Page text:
Your doctor explains them to you. Papers you sign outline them; but you still don't expect them. Complications, that is.
My recovery from surgery seemed to be going without a hitch. Then, the pain in my leg became intense. The change in the type of pain warned me to call my doctor. I was sent for a specialized test to see if I had indeed developed one of the complications on that list.
A Doppler scan of my legs revealed that I had developed blood clots in both legs. Why? I had been given blood-thinning medicine to avoid this. I had also been moving and going to physical therapy. There was no specific reason. I was just one of the unlucky 10% who develop blood clots after hip replacement surgery. Blood clots can develop immediately or even months after surgery.
I spent the next three days back in the hospital while I was given medicines to prevent further clots and to make sure that these clots did not migrate to the lungs. A pulmonary embolism is a life-threatening event. I was lucky that none appeared in my lungs.
Complications are possible after any type of surgery. It is rarely the fault of anyone. It is the result of an interaction of events that we do not understand. This is one reason that the decision to have surgery must be considered so carefully. Hip surgery is considered 'elective.' That means, it is not an emergency or life threatening. In my case, because of the intensity of pain and the destruction of the joint, it had become 'urgent.' Even so, there were risks.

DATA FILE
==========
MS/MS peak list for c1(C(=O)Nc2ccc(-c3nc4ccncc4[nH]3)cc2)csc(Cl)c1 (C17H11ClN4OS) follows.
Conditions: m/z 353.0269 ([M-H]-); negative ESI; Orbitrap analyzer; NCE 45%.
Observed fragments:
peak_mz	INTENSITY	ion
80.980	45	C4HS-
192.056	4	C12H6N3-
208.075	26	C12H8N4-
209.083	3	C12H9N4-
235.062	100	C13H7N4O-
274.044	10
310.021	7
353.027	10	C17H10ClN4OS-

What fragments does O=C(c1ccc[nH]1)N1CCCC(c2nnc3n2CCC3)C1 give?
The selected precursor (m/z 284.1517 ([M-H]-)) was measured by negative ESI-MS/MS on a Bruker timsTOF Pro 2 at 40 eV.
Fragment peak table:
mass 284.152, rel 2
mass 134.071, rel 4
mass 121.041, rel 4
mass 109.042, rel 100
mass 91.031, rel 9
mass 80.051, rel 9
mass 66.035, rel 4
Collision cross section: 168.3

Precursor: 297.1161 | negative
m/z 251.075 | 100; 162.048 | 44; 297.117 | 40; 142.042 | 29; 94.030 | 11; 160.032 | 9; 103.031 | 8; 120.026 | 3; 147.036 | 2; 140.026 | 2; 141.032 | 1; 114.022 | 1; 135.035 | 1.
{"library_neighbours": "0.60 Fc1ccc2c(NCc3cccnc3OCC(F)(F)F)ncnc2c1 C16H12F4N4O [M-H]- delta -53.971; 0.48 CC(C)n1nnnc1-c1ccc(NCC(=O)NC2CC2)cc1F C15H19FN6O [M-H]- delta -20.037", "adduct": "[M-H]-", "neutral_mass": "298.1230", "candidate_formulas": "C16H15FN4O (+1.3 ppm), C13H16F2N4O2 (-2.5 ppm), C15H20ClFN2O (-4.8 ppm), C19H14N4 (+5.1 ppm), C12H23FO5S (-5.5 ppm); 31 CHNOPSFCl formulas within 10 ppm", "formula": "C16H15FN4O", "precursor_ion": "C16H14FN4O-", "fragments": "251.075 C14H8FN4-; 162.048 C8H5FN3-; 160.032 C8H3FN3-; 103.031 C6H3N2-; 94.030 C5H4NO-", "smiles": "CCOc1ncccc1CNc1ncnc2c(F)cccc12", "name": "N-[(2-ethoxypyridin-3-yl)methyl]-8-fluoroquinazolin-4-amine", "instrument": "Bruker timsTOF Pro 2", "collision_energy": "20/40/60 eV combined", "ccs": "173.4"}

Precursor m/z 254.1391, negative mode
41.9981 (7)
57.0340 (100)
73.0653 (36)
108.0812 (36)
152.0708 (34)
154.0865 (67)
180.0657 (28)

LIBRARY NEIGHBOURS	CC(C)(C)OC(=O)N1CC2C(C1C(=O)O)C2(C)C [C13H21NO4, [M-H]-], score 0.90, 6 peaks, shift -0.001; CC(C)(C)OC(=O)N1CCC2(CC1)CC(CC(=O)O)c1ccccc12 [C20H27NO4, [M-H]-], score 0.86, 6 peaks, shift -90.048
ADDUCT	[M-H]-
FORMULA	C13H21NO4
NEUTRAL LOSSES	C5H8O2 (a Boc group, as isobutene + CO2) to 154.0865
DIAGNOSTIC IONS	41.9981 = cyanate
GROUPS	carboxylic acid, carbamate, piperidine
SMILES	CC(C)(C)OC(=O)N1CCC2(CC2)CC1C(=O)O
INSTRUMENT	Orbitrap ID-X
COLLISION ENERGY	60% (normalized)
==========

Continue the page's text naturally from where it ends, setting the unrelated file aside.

Other complications could have included infection, non-healing of the incision, loosening or dislocation of the joint, and even death. I avoided possible complications from a transfusion by donating my own blood before surgery. I received one pint of the blood during surgery.
What is the difference between major and minor surgery? Major surgery is sometimes described as invasive, lasting over 30 minutes, and requiring extensive anesthesia. Some would argue; that most surgery is major. And the risks of complications (as I have learned) are real.
Working with your doctor and getting second opinions are sensible ways to approach any surgery. You also need realistic expectations of what the surgery can do for you. There are no medical miracles. There are amazing types of surgery and treatments that can save lives or enhance the quality of life, but none are without risk.